"Just now.  We heard a 'pop' as soon as we broke the chain."

"Is he...dead?"

"Uh...yeah.  Pretty much."

For the rest of the afternoon, I watched myself as if from a distance as I dealt with cops, the medical examiner, neighbors, and my friend who was interested in renting the apartment and was supposed to come look at it that evening. (He did end up renting it, after the extensive remodel.)  It took me a good five minutes to convince my wife that I wasn't pulling her leg when I called to tell her.  Then I had a phone conversation with my mom in which she said that this experience was "one of the worst landlord stories" she had heard.

"It's not the worst?" I thought.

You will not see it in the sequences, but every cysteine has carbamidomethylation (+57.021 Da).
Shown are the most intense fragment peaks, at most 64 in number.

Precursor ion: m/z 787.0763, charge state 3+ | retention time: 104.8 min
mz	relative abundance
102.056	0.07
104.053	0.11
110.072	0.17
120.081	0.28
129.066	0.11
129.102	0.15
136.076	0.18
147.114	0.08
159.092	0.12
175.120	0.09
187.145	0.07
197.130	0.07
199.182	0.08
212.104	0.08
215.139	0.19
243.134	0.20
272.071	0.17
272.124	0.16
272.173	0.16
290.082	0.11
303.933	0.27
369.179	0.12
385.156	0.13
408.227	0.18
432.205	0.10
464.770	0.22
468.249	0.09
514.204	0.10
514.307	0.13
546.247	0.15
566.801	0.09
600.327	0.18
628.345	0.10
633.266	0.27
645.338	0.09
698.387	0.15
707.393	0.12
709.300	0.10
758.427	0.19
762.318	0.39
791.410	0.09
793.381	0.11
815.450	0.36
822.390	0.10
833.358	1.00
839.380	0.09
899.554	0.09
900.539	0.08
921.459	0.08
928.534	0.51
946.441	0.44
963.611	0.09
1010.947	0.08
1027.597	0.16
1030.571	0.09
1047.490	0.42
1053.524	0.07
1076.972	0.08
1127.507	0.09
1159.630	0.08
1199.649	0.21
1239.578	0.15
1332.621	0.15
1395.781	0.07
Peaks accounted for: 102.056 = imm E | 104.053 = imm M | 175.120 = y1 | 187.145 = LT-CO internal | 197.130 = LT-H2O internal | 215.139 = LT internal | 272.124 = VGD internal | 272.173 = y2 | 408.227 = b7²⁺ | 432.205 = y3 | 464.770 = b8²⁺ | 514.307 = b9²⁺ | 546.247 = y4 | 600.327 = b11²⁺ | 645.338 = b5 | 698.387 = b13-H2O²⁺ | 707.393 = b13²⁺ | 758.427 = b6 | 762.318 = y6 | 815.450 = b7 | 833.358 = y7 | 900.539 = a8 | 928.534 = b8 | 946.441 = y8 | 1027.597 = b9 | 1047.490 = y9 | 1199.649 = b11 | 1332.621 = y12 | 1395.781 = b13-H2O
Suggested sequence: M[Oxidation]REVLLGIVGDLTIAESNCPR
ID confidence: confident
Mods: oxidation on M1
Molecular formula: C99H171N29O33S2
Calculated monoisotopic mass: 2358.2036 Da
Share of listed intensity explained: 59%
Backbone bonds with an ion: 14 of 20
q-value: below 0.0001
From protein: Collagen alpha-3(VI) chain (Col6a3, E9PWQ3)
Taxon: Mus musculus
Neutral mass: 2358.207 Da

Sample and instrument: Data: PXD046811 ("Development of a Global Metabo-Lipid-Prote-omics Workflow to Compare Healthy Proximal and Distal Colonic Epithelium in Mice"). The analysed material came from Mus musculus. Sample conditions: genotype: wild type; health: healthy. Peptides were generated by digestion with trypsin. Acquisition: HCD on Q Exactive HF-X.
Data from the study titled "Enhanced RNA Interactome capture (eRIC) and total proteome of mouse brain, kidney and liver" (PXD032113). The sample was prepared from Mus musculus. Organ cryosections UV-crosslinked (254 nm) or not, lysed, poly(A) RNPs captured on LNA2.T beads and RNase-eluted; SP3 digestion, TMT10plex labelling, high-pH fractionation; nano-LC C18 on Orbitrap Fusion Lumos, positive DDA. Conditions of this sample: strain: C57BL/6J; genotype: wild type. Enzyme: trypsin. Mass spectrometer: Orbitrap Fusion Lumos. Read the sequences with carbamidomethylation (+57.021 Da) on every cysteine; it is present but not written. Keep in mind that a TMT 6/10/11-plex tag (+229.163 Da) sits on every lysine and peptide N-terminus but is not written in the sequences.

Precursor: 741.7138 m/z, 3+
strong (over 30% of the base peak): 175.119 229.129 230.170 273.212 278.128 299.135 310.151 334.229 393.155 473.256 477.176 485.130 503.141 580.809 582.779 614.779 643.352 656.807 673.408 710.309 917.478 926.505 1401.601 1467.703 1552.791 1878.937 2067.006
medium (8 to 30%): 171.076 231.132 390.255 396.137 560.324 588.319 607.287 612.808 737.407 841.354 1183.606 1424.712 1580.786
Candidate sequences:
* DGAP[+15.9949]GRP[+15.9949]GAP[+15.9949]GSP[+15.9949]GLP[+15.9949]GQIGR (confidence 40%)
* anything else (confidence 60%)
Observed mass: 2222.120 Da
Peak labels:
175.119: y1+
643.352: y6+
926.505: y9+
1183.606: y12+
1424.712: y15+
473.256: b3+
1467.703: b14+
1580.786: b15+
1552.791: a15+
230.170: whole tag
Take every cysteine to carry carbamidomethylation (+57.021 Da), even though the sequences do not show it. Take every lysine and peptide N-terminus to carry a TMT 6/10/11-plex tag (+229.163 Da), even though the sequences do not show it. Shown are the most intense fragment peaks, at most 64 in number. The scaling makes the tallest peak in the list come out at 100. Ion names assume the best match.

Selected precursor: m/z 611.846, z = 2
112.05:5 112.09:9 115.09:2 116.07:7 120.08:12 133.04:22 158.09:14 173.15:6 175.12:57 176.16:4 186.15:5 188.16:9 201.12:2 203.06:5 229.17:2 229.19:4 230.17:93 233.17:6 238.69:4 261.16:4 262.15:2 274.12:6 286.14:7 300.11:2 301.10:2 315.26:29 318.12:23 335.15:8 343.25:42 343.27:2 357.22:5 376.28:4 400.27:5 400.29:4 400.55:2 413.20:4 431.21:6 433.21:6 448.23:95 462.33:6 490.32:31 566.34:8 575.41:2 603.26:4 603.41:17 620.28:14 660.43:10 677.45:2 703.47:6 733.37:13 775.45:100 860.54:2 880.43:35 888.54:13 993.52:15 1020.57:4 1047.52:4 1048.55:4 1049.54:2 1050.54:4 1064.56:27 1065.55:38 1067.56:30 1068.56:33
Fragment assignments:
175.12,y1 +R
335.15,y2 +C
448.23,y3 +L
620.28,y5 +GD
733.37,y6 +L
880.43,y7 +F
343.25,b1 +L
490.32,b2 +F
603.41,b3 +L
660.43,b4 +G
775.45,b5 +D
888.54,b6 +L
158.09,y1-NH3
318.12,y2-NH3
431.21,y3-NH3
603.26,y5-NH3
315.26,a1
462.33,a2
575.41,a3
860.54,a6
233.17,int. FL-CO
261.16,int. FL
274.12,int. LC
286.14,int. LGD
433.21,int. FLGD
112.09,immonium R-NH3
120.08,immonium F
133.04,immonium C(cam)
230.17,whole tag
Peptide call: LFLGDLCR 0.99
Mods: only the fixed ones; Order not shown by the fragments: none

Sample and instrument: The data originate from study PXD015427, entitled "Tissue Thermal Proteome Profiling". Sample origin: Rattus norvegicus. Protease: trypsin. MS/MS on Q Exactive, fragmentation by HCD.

I fumbled around briefly for some perspective on what had happened.  Of course it was a tragedy.  A man had taken his own life.  But it wasn't my fault.  Right?  I had done more than most people would have in my situation to try to help this guy out.

But I didn't have to grasp for long, because between the evidence in the apartment and a conversation I had with his sister the next day, it became clear that I was the least of Bob's demons.  He had been dying of AIDS and self-medicating with all kinds of recreational chemicals.  He had been throwing himself a farewell party for the last five months, and I was picking up the tab.

So my flirtation with guilt transformed into anger and annoyance as I spent the following weeks trying to mop up the mess this ghost had made.  His sister offered to assume his debts--which she had no legal obligation to do--but then rescinded the offer after paying the four thousand dollar fee to the HazMat crew for what looked like a quick scrub of the bedroom ceiling and the removal of about two square feet of carpet.